I’m going to ask a few questions today and also take us back in time…
Have you ever watched a movie where the story seemed like it was just a bunch of Visual Effects, with no substance?
Conversely, can you think of a movie where the FX and VFX were just icing on the cake?
When I first started out, the movie The Matrix was all the rage. I don’t know if you remember but at the time, that movie was fresh and exciting and as a filmmaker, inspiring. I remember enjoying the movie because first and foremost, it had a great story. The visual effects and fancy camera techniques were secondary, complementary and completely necessary to tell the story. (By the way, I’m not talking about The Matrix 2 or 3… I didn’t understand those movies.)
Two important lessons I learned during that time:
- The super cool techniques used in the movie were nothing new.
- And if you were making movies back then, you may have been inspired to mimic similar VFX in your own work.
I know this because, if you traveled the festival circuit after that movie, you would have seen all sorts of short films that tried to incorporate similar Matrix-esq gimmicks into a story that-didn’t-quite fit.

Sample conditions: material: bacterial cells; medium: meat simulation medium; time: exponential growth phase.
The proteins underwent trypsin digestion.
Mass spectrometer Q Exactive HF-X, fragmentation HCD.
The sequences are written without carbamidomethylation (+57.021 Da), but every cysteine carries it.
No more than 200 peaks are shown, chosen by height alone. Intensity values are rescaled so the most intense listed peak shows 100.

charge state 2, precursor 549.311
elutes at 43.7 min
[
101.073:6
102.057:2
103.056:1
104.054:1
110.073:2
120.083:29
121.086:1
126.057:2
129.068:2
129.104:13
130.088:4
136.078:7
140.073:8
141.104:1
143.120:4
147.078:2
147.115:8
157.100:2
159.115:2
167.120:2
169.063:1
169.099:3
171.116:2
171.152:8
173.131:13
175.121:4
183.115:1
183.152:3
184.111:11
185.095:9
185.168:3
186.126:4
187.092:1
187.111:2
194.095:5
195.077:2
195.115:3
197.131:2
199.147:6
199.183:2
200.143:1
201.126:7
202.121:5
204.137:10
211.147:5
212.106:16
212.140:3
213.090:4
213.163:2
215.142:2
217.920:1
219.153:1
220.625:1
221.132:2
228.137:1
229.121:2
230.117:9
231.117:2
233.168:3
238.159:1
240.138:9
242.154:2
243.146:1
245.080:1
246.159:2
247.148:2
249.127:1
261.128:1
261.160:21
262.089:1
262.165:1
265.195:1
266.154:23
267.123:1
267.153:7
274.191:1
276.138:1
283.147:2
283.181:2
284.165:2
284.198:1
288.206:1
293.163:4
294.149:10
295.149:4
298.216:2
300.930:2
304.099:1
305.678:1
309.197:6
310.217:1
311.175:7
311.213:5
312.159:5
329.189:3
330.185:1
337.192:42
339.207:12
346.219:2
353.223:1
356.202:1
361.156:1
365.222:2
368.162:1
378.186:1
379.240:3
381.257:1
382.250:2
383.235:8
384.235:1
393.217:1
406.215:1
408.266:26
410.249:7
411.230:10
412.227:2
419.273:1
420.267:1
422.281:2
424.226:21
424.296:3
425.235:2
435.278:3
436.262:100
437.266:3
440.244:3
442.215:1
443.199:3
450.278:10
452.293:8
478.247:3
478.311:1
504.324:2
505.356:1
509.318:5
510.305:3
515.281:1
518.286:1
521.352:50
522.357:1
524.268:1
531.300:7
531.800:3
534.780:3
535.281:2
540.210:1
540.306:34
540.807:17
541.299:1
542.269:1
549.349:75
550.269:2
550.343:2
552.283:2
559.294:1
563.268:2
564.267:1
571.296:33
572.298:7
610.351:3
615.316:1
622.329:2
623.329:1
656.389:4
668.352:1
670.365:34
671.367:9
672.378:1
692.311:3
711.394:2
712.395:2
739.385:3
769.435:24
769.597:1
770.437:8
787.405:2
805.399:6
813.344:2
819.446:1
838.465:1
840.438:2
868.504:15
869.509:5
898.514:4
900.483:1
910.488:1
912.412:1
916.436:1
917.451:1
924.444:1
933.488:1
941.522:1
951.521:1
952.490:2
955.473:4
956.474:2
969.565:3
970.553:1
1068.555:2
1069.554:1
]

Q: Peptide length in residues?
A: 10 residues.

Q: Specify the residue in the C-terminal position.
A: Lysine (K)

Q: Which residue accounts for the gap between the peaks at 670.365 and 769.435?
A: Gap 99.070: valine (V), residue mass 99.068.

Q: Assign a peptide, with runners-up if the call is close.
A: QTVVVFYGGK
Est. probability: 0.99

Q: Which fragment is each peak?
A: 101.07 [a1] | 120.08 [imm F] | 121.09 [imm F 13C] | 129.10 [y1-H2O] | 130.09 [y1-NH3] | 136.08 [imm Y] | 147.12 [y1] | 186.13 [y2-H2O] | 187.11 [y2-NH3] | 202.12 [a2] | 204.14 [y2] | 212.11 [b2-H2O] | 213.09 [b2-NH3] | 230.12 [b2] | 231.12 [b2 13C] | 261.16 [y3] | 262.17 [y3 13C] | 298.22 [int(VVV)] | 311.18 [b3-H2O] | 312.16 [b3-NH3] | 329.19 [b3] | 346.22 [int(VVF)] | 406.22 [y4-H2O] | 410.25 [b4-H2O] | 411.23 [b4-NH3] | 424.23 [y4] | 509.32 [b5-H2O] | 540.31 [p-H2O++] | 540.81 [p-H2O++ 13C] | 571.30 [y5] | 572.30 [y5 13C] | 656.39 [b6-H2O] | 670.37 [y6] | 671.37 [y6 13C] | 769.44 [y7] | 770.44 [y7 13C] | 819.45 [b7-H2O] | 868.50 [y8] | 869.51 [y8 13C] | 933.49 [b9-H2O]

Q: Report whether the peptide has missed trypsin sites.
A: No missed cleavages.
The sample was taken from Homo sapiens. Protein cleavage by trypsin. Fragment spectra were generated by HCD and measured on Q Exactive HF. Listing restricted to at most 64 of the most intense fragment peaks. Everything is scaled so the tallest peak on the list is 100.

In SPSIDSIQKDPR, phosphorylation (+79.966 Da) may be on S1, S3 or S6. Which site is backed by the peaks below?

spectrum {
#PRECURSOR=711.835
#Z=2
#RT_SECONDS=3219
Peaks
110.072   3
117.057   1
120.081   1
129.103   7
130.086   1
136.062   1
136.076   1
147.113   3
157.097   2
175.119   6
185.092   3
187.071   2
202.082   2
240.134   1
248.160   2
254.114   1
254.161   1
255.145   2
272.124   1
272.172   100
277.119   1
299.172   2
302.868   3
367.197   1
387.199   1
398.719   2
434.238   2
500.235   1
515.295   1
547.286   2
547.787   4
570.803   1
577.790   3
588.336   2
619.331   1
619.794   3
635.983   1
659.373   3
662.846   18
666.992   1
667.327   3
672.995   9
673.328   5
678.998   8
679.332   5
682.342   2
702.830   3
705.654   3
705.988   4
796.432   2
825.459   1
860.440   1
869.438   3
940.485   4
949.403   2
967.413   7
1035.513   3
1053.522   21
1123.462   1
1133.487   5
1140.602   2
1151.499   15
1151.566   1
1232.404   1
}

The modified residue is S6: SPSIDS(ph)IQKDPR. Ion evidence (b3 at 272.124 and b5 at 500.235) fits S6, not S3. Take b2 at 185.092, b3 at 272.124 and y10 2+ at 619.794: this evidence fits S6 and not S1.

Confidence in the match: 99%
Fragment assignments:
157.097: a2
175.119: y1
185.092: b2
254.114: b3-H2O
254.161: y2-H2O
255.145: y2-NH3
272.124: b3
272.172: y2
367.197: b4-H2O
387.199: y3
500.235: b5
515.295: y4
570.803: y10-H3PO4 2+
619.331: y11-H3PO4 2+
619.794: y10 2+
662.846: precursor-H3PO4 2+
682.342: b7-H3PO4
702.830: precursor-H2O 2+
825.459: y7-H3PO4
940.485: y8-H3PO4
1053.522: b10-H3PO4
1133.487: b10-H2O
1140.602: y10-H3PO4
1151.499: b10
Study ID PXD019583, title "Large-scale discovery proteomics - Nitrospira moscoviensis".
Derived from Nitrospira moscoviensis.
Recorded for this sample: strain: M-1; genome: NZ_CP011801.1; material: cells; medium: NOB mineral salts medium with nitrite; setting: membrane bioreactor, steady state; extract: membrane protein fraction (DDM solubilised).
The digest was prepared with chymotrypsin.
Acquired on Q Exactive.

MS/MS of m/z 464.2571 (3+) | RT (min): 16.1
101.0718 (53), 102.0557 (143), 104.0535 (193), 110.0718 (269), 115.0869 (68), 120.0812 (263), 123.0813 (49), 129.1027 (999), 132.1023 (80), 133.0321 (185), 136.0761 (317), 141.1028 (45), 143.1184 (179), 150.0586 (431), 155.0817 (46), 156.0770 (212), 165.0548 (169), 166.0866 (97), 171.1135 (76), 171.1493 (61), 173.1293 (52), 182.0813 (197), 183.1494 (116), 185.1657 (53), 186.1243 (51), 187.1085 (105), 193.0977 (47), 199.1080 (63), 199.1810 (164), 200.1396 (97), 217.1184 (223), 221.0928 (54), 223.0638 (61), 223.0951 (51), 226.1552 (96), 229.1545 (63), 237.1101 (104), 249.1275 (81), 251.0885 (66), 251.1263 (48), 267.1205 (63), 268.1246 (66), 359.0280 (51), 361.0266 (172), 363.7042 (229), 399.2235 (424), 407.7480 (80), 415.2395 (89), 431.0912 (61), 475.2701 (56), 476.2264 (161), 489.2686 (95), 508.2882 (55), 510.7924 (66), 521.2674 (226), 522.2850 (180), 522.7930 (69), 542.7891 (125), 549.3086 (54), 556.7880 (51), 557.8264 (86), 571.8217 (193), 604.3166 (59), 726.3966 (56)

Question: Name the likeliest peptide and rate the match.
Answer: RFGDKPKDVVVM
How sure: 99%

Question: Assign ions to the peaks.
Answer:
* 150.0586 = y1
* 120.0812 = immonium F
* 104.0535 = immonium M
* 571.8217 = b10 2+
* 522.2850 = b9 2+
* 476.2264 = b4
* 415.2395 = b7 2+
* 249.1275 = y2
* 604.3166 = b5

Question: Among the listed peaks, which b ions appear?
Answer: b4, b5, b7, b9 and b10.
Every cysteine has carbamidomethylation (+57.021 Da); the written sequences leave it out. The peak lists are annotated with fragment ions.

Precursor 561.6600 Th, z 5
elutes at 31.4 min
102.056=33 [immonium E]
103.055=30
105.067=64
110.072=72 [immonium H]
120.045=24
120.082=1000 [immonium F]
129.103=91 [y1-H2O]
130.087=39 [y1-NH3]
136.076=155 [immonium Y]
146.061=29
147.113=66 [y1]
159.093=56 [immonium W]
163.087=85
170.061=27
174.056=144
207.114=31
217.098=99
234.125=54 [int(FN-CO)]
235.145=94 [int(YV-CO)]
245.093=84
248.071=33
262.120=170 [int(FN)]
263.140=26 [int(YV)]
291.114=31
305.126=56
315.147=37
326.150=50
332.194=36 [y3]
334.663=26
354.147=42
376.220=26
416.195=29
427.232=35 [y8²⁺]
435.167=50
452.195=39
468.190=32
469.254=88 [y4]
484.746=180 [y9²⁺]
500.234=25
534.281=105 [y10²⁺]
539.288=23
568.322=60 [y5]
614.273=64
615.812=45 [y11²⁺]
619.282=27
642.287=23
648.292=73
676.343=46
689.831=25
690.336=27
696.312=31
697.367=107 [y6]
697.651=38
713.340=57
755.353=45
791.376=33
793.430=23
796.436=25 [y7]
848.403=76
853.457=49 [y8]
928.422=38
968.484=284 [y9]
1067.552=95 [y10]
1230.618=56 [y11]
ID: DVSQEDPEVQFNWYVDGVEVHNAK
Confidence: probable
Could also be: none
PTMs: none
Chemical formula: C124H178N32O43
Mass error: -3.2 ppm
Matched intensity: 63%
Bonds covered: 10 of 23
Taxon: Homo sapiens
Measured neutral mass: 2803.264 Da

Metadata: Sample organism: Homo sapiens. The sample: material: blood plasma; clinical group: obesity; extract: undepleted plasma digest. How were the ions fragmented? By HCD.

While your opinion of what makes a movie good might differ from mine, hopefully we subscribe to a similar filmmaking philosophy — That is, anything that we include in our final cut must fit the story and push the story forward.
We all know that staging locations in a recognizable city or adding overhead shots or adding some other nifty, super cool camera tricks can work to make your movie look more expensive than it is – But sometimes if you’re really honest, these fancy tricks aren’t necessarily complementary to your story.
And as filmmakers, this is where we run into trouble. Sometimes it’s just downright difficult to cut all those super cool shots from our movie. (Some of my filmmaker friends would argue that the folks responsible for the most recient Indian Jones movie and the Star Wars prequels may have fallen into a similar FX-for-the-sake-of-FX trap.)
So as a rule of thumb, if you add an element or location or some other nifty, neat-o trick to increase the production value of your independent movie and the element is not inline with your overall story, you run the risk of distracting your audience and taking them out of the movie.